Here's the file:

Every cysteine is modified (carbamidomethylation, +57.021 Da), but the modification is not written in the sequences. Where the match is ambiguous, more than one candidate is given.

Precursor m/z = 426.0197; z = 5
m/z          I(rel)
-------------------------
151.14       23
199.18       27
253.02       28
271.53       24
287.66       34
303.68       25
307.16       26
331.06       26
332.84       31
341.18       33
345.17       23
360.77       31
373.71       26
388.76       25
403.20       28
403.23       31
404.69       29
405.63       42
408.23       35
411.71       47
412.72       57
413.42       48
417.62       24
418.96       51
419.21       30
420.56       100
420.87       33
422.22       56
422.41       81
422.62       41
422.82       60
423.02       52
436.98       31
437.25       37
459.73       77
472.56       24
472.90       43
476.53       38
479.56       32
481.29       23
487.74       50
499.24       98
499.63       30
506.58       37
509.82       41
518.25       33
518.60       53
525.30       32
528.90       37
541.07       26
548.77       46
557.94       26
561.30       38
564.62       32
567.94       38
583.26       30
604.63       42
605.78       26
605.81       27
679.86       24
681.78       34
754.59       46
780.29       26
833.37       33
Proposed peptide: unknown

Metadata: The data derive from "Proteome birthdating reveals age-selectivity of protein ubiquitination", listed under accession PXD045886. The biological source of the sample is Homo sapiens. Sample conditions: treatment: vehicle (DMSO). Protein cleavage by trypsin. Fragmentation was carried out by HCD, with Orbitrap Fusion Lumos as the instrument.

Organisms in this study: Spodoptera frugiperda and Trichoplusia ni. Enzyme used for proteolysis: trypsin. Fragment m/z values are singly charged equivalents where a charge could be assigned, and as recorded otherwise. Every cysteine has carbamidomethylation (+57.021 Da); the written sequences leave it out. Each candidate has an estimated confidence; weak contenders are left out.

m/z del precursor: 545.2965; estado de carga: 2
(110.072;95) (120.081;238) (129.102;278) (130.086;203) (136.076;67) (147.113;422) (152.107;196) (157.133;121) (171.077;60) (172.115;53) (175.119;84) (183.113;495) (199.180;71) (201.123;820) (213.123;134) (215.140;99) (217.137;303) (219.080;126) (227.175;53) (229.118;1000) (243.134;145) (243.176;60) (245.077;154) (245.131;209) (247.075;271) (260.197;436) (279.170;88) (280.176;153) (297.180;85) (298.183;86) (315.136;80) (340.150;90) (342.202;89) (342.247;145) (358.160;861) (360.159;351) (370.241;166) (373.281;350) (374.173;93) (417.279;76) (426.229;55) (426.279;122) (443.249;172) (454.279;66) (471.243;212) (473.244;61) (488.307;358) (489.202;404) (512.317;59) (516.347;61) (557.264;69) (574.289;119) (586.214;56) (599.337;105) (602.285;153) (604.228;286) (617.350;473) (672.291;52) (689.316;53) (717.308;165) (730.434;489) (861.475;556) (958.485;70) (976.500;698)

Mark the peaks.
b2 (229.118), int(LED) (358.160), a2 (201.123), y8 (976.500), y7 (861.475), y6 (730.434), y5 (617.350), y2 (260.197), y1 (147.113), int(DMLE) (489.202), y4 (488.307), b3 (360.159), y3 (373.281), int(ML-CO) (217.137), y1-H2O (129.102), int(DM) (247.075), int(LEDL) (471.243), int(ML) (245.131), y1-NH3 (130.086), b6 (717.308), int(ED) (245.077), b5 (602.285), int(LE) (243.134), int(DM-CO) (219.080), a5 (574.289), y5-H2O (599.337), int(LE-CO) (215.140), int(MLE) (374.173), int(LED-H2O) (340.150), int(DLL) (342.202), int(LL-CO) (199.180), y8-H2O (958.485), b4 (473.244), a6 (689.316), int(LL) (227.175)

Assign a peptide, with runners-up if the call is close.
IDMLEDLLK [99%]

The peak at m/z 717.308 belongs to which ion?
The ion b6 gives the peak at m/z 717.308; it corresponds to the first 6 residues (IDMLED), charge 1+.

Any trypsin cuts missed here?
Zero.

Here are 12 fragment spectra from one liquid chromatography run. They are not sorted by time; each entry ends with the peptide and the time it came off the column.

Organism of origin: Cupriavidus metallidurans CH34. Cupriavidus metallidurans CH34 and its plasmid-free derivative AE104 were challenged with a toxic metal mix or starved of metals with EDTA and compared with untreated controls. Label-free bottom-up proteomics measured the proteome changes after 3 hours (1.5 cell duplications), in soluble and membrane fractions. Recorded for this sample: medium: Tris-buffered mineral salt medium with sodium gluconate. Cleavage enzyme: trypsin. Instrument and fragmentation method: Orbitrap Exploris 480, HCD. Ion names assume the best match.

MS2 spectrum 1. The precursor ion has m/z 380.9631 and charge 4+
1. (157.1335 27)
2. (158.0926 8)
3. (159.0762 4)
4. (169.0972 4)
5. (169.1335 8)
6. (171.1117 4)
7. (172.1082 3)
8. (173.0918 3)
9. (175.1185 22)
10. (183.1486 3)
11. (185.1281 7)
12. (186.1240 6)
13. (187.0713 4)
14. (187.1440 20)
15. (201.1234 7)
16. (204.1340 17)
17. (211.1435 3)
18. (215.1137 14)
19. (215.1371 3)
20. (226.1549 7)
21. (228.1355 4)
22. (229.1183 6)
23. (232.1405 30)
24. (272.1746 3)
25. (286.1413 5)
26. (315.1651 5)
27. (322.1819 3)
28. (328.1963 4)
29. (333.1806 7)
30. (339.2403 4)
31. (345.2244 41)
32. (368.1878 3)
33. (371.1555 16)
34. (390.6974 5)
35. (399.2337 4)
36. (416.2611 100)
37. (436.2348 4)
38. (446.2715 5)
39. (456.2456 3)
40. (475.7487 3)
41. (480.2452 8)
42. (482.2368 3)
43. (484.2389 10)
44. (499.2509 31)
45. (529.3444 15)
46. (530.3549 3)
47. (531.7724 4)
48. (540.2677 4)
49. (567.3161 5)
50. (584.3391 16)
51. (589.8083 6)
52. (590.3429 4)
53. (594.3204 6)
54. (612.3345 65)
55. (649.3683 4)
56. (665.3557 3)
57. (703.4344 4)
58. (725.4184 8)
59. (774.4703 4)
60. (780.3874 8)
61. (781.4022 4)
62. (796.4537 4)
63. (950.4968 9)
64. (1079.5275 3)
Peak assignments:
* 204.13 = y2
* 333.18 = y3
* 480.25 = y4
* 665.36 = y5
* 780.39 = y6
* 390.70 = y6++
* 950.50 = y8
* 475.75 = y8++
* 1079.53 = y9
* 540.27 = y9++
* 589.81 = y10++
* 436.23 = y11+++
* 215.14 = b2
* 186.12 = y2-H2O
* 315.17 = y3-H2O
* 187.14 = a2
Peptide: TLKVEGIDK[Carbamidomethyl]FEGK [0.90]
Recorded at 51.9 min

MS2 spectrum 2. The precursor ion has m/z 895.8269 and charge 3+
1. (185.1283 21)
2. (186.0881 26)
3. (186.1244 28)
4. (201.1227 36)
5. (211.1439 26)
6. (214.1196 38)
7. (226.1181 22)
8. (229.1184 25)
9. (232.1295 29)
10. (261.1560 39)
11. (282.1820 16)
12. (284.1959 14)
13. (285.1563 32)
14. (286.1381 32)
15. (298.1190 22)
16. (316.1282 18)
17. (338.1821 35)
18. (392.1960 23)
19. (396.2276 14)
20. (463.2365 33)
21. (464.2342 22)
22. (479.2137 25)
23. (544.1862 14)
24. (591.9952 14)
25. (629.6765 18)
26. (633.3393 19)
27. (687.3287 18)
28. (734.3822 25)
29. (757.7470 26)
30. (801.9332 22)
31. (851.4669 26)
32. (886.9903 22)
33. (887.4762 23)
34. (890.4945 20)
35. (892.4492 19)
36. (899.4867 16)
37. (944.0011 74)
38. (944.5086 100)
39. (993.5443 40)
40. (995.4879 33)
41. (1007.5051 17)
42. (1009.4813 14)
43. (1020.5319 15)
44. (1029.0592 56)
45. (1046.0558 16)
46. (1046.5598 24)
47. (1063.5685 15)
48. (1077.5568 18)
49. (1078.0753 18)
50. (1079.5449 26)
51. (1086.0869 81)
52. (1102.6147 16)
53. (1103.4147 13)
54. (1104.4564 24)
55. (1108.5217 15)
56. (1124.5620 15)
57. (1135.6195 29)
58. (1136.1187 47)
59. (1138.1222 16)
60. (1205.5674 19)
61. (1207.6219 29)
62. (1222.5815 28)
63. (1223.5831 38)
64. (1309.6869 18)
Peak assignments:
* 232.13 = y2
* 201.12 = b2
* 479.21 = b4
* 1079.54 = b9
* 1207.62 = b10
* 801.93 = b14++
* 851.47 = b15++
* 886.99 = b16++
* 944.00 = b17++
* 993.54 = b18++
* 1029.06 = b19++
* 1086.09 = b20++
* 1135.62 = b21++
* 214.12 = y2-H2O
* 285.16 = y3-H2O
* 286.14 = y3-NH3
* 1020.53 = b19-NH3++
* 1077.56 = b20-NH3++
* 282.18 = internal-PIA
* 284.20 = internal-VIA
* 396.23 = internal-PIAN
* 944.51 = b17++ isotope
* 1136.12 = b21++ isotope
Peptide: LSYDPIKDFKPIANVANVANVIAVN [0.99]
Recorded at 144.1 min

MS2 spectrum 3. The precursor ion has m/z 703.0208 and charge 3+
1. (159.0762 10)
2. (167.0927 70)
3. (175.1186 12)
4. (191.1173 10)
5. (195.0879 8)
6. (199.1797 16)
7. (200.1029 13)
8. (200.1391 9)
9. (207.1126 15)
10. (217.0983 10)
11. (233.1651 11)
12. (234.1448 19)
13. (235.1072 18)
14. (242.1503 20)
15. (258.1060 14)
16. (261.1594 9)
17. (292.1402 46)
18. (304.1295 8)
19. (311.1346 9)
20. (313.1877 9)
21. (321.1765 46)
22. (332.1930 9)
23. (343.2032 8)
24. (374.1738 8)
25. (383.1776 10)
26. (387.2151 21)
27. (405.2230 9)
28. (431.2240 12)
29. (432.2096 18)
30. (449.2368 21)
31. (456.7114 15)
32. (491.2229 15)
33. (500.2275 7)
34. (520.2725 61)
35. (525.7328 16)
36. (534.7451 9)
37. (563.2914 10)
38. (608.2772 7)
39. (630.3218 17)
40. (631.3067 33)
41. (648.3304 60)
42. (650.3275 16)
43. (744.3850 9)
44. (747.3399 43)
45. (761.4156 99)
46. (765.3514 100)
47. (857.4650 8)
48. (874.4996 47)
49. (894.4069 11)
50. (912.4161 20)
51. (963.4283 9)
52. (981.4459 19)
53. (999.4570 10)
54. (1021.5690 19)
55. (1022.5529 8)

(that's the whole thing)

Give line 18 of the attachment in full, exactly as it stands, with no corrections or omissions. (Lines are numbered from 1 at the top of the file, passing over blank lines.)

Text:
388.76       25